In Japanese, “san” added to the end of an individual’s name is an honorific intended to show respect. Here in Kotohira, Kotohiragu Shrine is called by the nickname “Konpira-san” to show the love and respect the locals have for the shrine said to be more than 1,000-years-old and home to an enshrined emperor of centuries past as well as Omononushi-no Kami – a god of agriculture, fisheries, industry and medication.
The access route to the shrine totals 1,368 steps and is quite a hard climb although it can be broken up with visits to the refreshment stalls along the way. For the lethargic, palanquin bearers can even make the journey on your behalf as you sit back and watch the world glide by. The view back over the town from the main Hongu shrine at the point of the 785th step is especially impressive after the climb.
Konpira Oshibai, a local kabuki performance reappeared 23-years-ago after a long hiatus and now, held annually and known as Shikoku Konpira Kabuki Oshibai, attracts large audiences to the area.
Zentsu-ji Temple is another historical spot just a 5-minute ride from Kotohira Station on the JR Dosan Line. As the birthplace of Kukai (Kobo Daishi) the city of Zentsuji and the father of Kukai are said to have donated this ground to aid in the establishment of the temple.
During your visit, if lucky enough, you may come across people clad entirely in white and donning a straw hat while carrying a stick. If so, you are looking at pilgrims on their way around the “”Shikoku 88 temple pilgrimage,”” – following in the long cold footsteps of Kukai. Zentsu-ji is the 75th fudasho (visiting place) of the 88 on the route and has long been visited by these men and women labeled “”Ohenro-san.””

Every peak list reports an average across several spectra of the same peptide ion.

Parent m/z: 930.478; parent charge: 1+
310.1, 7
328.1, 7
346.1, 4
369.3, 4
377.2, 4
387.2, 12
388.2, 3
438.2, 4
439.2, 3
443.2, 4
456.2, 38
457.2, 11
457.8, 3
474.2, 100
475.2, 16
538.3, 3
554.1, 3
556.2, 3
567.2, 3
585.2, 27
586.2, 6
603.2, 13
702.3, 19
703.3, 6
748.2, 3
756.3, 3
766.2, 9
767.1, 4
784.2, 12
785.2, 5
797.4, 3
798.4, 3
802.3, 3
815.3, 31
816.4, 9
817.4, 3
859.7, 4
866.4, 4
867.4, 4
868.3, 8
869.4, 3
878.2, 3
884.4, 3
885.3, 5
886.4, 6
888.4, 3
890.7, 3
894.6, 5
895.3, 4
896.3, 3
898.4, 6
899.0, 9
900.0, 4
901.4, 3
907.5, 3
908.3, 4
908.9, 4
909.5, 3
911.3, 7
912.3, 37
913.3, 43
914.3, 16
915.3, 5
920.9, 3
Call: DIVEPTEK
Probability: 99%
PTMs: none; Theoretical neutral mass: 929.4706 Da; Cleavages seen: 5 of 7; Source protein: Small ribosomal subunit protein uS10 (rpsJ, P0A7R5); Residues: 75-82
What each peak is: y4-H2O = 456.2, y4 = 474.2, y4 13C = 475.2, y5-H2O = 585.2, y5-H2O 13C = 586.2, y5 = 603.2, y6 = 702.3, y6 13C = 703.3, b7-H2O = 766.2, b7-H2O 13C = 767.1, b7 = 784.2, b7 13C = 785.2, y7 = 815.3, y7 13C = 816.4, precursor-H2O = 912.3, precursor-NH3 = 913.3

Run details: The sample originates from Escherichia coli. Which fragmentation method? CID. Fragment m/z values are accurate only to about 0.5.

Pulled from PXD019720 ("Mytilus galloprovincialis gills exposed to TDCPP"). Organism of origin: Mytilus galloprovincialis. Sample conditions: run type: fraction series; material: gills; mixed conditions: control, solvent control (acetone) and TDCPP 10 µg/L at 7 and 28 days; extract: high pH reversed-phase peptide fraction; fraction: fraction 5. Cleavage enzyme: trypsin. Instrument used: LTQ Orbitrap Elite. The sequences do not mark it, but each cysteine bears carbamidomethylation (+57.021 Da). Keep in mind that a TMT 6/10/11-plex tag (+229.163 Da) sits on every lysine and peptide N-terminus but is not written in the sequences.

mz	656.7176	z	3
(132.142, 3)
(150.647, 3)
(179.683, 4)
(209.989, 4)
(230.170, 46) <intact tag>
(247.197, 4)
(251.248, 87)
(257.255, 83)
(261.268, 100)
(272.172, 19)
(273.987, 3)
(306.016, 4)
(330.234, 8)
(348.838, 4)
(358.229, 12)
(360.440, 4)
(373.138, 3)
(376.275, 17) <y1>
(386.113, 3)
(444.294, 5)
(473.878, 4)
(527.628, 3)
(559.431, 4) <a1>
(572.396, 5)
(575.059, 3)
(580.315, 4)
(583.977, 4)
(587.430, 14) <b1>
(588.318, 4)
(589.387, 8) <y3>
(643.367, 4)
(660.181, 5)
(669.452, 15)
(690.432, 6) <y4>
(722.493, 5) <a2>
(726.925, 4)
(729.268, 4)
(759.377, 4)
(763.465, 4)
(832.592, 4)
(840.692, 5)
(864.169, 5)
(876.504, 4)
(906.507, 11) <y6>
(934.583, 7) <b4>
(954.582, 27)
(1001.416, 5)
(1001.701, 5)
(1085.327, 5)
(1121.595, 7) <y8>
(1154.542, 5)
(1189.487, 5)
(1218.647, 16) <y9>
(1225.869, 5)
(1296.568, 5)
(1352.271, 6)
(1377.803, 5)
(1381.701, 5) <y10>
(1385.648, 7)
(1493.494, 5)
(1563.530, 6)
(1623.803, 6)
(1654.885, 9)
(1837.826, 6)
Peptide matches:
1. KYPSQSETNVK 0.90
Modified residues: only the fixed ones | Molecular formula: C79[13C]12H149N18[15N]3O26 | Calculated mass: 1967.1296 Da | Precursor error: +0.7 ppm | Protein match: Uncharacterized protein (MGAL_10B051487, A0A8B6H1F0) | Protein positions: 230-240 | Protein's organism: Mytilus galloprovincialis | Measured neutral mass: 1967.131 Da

Kan-on-ji Temple is another fudasho (the 69th) and is not far from Kotohiki Park – famous for Zenigata Sunae (sand paintings of early Japanese coins) said to bring financial benefits to those visiting the site in a scene which creates an interesting combination of coin art and sea. The Sekai-no-Coin Kan is another facility located in Kotohiki Park and serves to explain the history of global coinage.
Kagawa Prefecture was, in days of old, named Sanuki – a name that today reminds Japanese people of a certain traditional food – udon noodles. The thick, white noodle made of wheat flour, with its soft but relatively al dente feel is famous throughout Japan today but the passion for this noodle shown by the residents of Kagawa is second to none. When parties or wedding ceremonies are held in Kagawa, the noodle is an ever present food.
In recent years, however, it is another local dish that has been attracting the attention of both locals and visitors alike – Honetsuki-niku (chicken with bones) – a dish that permits those tasting it to compare the different flavor of different types of chicken found in the various Honetsuki-niku restaurants – locally.